Hear from City staff about their COVID-19 work, how they're staying connected and what they hope to learn from community members like you.
What COVID-19 work – from your office or that you’ve worked on personally – are you most proud of?
JC: I am most proud of the magic the City has been able to create under incredibly difficult circumstances at a time where someone’s safety, family, and health may depend on how quickly they get assistance. Adopt A Neighbor is an existing program that was repurposed in 48 hours by Volunteer Services, Natural Areas, and Neighborhood Services to match neighbors in need with volunteers who could help. Many residents who are in COVID-19 “high risk” categories are not necessarily the same neighbors who needed help from the old version of Adopt A Neighbor, which mostly helped lower income senior citizens with snow shoveling. Fort Collins had college students, nurses, new moms, and world travelers self-quarantining and for the first time, many of them had to rely on neighbors and friends to meet basic needs. Adopt A Neighbor was flexible enough to put a support network of background-checked volunteers in place for anyone asking for help. My philosophy in life and work is: “Start where you are. Use what you have. Do what you can.” (-Arthur Ashe) The Adopt A Neighbor expansion and the outstanding City departments involved did just that.
With more people staying at home, have you seen any silver linings in your field of work?
JC: Most of my work is public engagement and community organizing. COVID-19 restrictions took away many of the tools I typically rely on to get community members together and improve livability in Fort Collins. The silver lining is that everyone’s expectations changed and this uncharted territory is full of adventure. Necessity meant we could not be in a physical space together, so we have to think about other kinds of spaces to connect people. Virtual meetings and remote participation were seen as a “stretch goal” for the distant sci-fi future and now my Nana is on Zoom meetings every day. We are having a collective ‘make it work’ moment that calls for creativity and optimism because no one knows what this is supposed to look like now and that opens up opportunities to try new things.
How are neighbors helping each other during this difficult time?
JC: I always say that in times of emergency, your neighbor will be your first responder. Fort Collins has seen this during fires, floods, and now during a global pandemic. The City’s Adopt A Neighbor program was expanded to match volunteers with neighbors in need during the COVID-19 recovery and the response was amazing! More than 300 neighbors signed up to help with grocery shopping, medication pick up, outdoor pet care, and other errands. These volunteers are also regularly communicating with their “adopted” neighbor, providing safe social interaction for folks who are high risk and staying home.
I have asthma, so I have been in Safer-at-Home mode for almost 15 weeks. I did not anticipate how much of an emotional toll my “new normal” would take and how much I would miss the random drop-in office conversations or small talk with neighbors at the mailbox. My neighbors started a painted rock scavenger hunt with encouraging words waiting to be discovered around the neighborhood. Other neighborhoods are sidewalk chalking messages of hope, love, and connectedness as a happy surprise to come across while you are walking the dog. Some neighborhood Little Free Libraries are being used as small food pantries and craft supply swaps. Fort Collins has also had driveway Zumba fitness classes, parking lot dance parties, and front porch concerts. Neighbors have been innovative with hundreds of new ways to say, “I hear you. I see you. I am with you.” during the past few months.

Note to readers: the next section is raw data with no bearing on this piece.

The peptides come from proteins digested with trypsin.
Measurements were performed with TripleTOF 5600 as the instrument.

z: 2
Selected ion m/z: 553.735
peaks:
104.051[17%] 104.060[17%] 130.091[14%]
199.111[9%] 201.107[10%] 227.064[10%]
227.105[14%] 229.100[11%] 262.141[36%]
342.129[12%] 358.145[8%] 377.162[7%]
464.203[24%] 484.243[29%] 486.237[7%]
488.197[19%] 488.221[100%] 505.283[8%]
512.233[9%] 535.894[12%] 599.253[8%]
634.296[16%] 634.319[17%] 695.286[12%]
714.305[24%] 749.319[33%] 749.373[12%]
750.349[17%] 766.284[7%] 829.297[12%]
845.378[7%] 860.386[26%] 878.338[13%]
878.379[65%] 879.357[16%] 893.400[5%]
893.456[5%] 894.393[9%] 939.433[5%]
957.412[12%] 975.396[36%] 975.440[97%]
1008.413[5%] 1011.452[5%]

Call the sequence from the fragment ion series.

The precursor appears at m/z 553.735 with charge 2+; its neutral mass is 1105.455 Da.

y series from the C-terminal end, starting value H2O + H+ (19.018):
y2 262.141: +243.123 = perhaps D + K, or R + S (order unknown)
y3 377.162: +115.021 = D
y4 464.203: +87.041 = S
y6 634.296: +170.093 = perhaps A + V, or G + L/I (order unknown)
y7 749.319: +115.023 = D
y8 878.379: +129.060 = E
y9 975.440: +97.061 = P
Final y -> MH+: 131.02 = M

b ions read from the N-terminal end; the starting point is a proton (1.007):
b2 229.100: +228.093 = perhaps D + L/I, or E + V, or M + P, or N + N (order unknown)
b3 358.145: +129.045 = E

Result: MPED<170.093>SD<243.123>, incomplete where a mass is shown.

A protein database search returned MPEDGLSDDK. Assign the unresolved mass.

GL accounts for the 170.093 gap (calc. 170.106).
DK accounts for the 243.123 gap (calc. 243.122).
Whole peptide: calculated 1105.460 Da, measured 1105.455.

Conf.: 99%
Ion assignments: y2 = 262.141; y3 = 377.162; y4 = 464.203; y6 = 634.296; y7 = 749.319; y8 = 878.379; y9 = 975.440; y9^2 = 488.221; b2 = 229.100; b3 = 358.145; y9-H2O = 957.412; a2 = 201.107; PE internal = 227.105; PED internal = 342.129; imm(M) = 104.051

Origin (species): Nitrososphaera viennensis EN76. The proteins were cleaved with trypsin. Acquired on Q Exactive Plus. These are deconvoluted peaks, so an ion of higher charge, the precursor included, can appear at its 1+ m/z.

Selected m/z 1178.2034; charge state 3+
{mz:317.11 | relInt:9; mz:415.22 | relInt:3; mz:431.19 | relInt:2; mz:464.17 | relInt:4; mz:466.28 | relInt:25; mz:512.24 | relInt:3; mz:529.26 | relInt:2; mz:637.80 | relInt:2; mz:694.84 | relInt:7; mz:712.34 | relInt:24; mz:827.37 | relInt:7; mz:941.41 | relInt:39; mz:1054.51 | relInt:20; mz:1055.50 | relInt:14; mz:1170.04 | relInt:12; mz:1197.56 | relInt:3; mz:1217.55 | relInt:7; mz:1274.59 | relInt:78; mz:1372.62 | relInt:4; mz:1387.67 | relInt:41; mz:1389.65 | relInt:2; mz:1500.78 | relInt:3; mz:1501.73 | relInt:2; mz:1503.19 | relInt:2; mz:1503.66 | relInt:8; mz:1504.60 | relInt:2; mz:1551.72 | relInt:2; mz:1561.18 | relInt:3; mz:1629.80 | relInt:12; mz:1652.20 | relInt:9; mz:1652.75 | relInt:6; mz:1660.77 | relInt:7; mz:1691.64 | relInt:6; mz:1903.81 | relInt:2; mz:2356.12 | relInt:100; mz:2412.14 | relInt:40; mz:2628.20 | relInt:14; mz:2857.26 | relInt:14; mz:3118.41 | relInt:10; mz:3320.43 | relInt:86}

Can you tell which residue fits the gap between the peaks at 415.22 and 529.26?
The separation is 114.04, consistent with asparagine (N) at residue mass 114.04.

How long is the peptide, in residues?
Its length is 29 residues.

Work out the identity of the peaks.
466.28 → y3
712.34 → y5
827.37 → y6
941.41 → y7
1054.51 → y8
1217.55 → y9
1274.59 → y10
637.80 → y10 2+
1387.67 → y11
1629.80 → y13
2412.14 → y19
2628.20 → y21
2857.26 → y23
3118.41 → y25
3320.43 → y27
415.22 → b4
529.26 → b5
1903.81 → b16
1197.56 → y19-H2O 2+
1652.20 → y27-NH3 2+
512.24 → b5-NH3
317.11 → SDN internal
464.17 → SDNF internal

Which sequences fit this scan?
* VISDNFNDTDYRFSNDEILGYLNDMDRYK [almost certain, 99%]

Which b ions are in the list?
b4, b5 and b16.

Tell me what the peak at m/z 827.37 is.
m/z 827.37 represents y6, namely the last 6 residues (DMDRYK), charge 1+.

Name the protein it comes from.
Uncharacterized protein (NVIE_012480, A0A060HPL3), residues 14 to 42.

What are some of your favorite neighborhood events?
JC: My favorite neighborhood events are always those that neighbors create and lead. With more than 185 neighborhoods in Fort Collins each is unique and special. Neighborhood Services Staff provides a big picture idea for an event and supports neighbors in bringing their own vision to life. Neighborhood Night Out is a huge citywide event with more than 100 block parties on a single night. No two Neighborhood Night Out parties look the same. Some are giant pool parties for 200+ kids and some are a handful of long-time residents meeting up for homemade ice cream in someone’s driveway. One size does not fit all for neighborhoods and I love to see neighbors how run with an idea!
Some neighbor-led events grow out of programs like Sustainable Neighborhoods or Neighborhood Connections, where neighbors attend leadership training, develop a communication network, and use their new skills to bring something exciting to the neighborhood. One Neighborhood Connections graduate started a Happy Hour where the neighborhood flag gets passed around each week and when neighbors see the flag out, they bring their own drinks and snacks over to share. It is so difficult as an adult to knock on someone’s front door and tell them you want to be friends. The Happy Hour neighborhood flag is an open invitation to all neighbors that gives people a reason and space to connect.
What’s been the most welcome change to your daily routine?
JC: The most welcome change in my daily routine has been getting outside more. The dogs are very stoked that my commute time has been converted into dog walk time. It is not dark when I come home and I have the flexibility to take breaks outside throughout the day. The natural light coming in through the windows is also a huge upgrade from the office fluorescents.